Special thanks to my friend Kristi who helped me for nine hours stuffing coffee filters, and lent me the use her apartment for the photo shoot.

How to make a coffee-filter snowball wall light

Cut the hardware mesh into a circle, photo

1. My circle is about 28 inches in diameter. If you want to make the same size light, download and print my circle pattern pdf. Protect your work surface from scratches with newspaper or a drop cloth. Using tin snips or wire cutters, cut a piece of hardware mesh that is 60 x 60 squares wide/tall (about 28 x 28 inches square). Follow the pattern and cut off squares in each corner to make a circular shape.

Note: I only had 24-inch wide hardware cloth on hand, so I sewed on an extra piece of mesh with 24-gauge wire. That’s why my circle has a seam in the photo above.

Attach the lights with wire ties, photo

2. Starting at the outer edge of the circle, secure the end of the LED light string to the wire frame with a cable tie.

Cut off the excess of the cable tie, photo

3. Trim off the excess cable tie with heavy-duty scissors or wire cutters. Be careful not to cut the wire or light string.

Attach lights around outside edge, photo

4. Continue around the outside edge of the circle, attaching the light string with a cable tie every few inches.

Continue in a spiral, photo

5. Continue attaching the light string to the mesh in a spiral pattern. Allow 2½ to 3 inches in between each concentric circle. Ideally, your light string will reach the middle as shown. If you have excess, continue circling back, attaching as you go, until you get to the end.

Supplies for stapling the coffee filters, photo

6. Grab your coffee filters, stapler, and staples for the next part.

Finger in the middle of a coffee filter, photo

7. Taking one coffee filter at a time, place your finger in the middle, then wrap the coffee filter over your finger.

Twist the coffee filter, photo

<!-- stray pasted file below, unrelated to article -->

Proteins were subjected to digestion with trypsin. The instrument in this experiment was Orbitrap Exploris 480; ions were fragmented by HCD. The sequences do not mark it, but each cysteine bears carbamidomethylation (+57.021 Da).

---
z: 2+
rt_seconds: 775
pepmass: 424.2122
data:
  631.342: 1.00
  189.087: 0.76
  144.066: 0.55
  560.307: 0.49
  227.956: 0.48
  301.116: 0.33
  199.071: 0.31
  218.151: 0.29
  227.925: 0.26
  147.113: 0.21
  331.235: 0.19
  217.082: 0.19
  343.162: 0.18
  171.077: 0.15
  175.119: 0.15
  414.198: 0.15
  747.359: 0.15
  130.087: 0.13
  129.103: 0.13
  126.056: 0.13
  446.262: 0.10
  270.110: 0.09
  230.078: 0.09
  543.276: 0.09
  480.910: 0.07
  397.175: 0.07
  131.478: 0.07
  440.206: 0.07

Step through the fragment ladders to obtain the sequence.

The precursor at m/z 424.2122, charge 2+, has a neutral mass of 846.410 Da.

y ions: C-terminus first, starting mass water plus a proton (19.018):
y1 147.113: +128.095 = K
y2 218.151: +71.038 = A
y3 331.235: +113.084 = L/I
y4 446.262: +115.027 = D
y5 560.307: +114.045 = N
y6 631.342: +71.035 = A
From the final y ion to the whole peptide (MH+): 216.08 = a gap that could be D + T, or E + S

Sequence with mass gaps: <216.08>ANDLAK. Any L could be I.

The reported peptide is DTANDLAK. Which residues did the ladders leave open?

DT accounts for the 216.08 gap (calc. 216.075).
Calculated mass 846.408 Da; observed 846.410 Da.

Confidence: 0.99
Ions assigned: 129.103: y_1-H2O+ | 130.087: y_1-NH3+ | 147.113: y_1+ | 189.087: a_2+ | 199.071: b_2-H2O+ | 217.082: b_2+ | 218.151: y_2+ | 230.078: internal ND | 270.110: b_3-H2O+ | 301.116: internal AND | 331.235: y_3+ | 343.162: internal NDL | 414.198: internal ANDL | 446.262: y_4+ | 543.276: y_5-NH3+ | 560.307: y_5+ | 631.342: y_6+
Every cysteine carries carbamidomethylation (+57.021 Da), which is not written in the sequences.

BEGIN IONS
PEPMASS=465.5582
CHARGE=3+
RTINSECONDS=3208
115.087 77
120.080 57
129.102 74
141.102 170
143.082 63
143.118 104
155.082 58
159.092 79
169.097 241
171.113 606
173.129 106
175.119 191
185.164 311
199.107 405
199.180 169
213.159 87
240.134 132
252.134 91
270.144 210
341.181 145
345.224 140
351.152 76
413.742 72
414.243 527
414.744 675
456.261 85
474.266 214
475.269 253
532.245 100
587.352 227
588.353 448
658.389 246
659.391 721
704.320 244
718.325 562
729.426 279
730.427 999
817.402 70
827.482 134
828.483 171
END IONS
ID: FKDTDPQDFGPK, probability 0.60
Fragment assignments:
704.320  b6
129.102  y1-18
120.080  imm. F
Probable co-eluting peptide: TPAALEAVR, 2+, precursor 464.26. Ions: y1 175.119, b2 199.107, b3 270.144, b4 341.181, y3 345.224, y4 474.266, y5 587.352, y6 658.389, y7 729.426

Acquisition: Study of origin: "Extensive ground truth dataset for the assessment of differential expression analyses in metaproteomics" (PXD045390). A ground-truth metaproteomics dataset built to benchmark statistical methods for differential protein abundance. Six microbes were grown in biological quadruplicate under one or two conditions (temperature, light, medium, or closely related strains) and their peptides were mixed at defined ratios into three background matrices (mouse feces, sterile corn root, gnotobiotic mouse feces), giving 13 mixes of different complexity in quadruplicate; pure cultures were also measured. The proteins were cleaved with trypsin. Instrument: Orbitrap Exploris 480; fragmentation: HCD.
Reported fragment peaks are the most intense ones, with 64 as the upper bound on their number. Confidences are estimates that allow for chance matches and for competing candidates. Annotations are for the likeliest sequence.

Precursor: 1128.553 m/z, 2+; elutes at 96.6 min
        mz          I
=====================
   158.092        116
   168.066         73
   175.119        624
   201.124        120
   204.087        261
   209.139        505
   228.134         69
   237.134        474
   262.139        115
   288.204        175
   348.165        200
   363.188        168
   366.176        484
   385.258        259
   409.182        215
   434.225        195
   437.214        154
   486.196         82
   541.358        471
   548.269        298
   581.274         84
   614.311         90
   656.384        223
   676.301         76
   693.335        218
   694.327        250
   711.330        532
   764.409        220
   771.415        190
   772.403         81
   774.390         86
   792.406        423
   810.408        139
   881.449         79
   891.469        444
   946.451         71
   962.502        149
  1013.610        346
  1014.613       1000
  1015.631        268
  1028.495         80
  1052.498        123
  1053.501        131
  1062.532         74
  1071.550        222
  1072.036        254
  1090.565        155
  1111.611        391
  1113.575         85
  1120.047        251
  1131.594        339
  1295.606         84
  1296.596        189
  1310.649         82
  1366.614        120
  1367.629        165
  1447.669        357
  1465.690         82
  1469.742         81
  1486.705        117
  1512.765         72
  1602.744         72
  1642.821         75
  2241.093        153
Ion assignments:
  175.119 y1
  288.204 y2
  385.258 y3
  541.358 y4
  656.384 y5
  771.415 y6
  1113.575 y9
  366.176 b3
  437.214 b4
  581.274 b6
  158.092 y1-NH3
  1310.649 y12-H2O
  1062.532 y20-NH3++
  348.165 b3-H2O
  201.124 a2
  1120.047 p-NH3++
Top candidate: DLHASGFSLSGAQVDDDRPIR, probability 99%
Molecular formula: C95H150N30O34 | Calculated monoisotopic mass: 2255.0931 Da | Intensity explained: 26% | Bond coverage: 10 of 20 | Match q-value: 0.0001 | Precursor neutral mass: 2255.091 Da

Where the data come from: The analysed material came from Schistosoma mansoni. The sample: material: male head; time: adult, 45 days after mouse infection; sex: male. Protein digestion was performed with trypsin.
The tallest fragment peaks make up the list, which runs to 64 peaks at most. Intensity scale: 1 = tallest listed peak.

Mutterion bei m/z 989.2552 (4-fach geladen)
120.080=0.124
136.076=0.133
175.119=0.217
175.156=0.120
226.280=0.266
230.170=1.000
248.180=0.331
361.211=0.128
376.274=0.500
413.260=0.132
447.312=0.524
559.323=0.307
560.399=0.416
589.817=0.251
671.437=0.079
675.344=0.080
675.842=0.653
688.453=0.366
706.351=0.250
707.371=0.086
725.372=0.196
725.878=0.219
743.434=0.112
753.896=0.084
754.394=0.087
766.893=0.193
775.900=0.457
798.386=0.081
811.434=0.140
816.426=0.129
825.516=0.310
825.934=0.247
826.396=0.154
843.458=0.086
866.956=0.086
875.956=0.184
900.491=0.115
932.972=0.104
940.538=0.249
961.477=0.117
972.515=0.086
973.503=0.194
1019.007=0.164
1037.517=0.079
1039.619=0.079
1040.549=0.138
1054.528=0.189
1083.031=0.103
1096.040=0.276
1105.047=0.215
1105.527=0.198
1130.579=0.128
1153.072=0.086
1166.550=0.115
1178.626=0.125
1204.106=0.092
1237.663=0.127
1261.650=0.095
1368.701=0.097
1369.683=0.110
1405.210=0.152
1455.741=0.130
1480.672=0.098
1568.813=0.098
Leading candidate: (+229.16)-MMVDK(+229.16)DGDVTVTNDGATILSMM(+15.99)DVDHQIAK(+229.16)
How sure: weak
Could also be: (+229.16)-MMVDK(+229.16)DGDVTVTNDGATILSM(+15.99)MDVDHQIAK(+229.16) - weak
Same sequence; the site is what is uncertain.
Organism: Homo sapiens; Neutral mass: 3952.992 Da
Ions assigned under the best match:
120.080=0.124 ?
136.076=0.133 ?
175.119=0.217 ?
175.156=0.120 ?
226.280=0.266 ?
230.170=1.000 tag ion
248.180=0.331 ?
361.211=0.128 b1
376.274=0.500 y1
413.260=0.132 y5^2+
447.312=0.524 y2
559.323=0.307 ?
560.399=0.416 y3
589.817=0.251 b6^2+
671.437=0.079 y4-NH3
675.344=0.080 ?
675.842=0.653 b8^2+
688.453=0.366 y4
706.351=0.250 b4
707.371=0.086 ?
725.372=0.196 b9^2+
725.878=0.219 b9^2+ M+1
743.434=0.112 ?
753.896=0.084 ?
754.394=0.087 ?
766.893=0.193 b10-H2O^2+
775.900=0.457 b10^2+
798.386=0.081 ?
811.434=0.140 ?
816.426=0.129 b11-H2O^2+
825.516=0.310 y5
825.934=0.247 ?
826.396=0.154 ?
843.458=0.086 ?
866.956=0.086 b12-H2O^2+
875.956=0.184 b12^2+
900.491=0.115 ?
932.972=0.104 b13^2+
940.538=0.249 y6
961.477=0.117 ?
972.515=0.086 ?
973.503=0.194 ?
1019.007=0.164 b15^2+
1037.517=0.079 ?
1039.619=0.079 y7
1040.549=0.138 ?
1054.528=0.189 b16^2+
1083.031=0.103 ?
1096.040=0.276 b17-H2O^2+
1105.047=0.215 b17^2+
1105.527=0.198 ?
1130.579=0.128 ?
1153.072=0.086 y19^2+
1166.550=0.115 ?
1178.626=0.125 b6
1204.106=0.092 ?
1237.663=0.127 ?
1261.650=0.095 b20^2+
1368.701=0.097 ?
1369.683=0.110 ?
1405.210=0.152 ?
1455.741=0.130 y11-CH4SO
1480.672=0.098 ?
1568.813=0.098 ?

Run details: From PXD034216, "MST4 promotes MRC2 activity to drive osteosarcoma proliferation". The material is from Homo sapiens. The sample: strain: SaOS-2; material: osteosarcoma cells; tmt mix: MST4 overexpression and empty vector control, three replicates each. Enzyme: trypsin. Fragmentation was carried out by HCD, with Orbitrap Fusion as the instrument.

8. Remove your finger, then crimp the end off the coffee filter about 1½ to 2 inches to make a flower shape.

Coffee filters stapled together through mesh, photo

9. Insert the tip of the coffee filter flower into an opening in the mesh, front to back. Skip a square, then insert another coffee filter flower. On the back, cross their tips and staple the two flowers together. This will keep them from slipping out of the mesh.

Continue in a circle, photo

10. Repeat step #8 in a circular pattern. I did a row in a checkerboard pattern, then skipped a row and repeated. If you follow this pattern, you will need 800 coffee filters. I recommend spacing them out more than that. Try skipping two squares instead of one, or skip more than one row at time.

Back side of finished coffee-filter snowball light, photo

11. Continue until your entire circle is filled with coffee filters. As with cross stitch, it’s always nice to keep the back looking as clean as the front.

Coffee-filter Snowball light on wall, photo

12. Hang your snowball light on the wall with a hook and turn on the lights. It’s super easy to hang, because you have lots of holes to choose to hang it from.

Crafty Nest coffee-filter snowball light Pinterest image

Share this story

Reader Gallery

Made this project? Email your photo(s) to monica (at) craftynest (dot) com, and I’ll share your version here!